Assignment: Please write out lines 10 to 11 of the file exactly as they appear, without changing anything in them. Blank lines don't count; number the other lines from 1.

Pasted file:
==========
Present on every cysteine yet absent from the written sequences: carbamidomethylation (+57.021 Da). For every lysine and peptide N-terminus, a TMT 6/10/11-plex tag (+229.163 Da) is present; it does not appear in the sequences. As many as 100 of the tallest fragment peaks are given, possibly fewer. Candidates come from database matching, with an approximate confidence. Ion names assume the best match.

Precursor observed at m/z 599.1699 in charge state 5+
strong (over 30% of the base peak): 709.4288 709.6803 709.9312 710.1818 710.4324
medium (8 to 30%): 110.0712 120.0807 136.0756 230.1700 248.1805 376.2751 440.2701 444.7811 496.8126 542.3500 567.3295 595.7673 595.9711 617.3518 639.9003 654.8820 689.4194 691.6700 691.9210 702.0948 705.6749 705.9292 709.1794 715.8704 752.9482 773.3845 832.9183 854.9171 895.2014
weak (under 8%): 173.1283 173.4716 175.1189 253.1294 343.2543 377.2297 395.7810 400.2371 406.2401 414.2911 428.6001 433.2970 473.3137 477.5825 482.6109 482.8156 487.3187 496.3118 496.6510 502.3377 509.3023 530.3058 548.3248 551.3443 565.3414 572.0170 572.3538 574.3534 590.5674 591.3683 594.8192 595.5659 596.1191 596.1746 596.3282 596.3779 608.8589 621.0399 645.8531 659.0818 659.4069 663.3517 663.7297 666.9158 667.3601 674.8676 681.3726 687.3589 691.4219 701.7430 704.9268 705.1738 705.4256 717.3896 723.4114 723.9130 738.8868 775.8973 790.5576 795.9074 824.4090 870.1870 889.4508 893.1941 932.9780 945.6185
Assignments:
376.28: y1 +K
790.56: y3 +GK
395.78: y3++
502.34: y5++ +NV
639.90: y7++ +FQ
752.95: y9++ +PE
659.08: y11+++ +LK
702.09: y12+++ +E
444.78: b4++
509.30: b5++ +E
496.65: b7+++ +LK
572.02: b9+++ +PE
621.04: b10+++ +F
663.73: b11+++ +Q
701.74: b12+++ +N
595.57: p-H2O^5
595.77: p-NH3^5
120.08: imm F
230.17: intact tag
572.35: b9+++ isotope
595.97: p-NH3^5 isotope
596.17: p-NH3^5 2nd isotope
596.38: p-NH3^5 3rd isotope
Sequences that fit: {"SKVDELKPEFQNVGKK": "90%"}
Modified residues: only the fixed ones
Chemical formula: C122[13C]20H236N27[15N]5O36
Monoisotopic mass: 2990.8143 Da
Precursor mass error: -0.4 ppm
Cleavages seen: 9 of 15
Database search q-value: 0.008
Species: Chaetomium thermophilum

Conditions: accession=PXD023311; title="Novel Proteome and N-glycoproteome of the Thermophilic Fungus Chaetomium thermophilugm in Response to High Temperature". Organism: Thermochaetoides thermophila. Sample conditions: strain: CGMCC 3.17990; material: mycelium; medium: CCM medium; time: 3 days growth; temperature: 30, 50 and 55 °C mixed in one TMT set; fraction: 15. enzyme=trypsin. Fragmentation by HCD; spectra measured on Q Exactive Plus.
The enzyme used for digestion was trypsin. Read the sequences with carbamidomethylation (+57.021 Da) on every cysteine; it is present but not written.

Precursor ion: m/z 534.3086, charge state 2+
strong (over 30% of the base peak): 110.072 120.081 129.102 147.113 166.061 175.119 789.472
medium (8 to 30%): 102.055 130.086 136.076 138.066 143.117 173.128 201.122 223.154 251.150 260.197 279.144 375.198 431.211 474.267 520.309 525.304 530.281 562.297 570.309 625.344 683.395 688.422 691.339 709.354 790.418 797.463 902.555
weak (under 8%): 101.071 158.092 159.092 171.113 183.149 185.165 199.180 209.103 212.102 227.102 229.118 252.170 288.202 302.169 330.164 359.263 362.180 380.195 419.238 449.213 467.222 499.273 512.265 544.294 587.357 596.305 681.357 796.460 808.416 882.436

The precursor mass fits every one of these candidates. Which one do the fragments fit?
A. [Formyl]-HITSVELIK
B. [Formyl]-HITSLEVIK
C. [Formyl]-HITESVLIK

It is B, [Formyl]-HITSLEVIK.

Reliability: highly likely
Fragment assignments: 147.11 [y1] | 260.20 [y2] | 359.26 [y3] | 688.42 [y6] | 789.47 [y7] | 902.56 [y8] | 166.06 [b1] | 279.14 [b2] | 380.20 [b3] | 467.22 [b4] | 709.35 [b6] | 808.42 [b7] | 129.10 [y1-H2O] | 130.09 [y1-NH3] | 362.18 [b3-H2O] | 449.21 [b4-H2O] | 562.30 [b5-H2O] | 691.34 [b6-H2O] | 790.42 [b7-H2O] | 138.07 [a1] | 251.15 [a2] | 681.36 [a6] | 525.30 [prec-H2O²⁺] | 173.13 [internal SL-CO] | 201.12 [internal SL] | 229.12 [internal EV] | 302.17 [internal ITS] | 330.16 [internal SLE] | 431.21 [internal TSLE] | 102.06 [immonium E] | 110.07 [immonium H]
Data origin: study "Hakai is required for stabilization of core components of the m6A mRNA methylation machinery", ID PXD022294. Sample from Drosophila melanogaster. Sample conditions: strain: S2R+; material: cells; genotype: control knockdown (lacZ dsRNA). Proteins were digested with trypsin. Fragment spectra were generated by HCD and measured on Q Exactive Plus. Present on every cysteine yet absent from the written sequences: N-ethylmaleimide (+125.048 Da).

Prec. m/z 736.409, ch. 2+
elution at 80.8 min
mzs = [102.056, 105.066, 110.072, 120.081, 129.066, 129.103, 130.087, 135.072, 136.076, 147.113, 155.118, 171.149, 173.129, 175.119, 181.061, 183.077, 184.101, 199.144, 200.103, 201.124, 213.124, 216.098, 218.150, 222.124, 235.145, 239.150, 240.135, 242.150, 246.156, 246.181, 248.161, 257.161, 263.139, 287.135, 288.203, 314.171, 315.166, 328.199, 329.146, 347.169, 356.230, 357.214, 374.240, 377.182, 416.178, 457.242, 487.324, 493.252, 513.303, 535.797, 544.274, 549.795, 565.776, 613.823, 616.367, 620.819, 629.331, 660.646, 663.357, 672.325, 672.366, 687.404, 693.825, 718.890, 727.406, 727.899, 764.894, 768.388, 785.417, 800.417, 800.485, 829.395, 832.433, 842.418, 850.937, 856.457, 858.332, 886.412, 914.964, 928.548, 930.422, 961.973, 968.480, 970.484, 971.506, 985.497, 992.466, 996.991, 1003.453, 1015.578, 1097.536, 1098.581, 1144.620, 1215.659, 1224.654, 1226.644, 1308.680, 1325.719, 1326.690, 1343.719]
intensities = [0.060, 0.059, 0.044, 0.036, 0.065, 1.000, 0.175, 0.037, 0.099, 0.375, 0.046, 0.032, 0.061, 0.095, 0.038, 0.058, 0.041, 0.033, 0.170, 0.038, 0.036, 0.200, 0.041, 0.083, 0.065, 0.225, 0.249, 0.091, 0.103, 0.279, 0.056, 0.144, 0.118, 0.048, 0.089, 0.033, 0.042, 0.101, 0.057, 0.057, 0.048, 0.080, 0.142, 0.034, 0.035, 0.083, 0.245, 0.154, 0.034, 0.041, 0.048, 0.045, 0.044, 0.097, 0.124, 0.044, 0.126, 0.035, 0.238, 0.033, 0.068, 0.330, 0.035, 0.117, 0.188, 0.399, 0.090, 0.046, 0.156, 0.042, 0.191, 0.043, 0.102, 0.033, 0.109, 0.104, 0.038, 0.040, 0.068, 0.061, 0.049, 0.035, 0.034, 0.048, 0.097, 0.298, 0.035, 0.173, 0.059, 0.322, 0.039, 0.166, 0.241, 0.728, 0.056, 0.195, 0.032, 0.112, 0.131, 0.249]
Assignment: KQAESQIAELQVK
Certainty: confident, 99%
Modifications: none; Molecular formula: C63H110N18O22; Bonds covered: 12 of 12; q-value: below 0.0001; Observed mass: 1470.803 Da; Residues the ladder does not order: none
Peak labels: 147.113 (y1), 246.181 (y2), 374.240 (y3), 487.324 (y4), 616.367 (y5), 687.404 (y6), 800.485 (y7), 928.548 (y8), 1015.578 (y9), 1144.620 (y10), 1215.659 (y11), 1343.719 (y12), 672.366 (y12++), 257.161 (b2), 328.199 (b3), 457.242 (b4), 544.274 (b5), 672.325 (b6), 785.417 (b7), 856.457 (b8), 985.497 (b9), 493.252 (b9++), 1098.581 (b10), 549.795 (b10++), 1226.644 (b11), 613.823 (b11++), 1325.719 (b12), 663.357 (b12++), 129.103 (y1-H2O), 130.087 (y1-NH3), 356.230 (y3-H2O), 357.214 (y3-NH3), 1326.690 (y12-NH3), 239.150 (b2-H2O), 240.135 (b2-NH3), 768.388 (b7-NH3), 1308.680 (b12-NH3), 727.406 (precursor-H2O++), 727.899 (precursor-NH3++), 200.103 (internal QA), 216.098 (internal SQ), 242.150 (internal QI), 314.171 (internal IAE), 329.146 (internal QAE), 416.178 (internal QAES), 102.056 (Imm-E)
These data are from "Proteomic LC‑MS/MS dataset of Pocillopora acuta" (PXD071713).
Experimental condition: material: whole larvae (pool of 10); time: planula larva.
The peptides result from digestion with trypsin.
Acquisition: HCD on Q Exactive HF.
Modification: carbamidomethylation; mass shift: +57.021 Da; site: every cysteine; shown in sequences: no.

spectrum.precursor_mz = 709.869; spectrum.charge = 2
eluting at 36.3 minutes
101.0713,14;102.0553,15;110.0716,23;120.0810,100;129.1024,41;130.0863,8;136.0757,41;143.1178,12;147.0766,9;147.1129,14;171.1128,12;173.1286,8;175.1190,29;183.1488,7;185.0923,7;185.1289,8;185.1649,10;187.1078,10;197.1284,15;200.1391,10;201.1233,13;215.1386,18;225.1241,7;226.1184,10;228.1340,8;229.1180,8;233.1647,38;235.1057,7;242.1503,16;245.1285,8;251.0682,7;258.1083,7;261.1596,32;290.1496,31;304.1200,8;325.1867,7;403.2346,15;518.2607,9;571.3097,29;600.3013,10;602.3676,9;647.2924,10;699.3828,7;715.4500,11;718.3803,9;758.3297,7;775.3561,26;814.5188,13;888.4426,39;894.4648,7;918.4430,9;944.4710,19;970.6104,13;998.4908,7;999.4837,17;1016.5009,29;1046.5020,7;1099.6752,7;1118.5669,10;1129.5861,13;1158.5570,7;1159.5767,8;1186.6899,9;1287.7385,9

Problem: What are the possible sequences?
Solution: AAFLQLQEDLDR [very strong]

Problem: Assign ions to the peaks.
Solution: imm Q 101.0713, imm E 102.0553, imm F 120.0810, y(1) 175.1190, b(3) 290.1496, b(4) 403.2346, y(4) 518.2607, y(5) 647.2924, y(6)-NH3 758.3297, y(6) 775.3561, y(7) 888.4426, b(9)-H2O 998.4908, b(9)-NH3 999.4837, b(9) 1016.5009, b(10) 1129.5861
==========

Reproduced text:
502.34: y5++ +NV
639.90: y7++ +FQ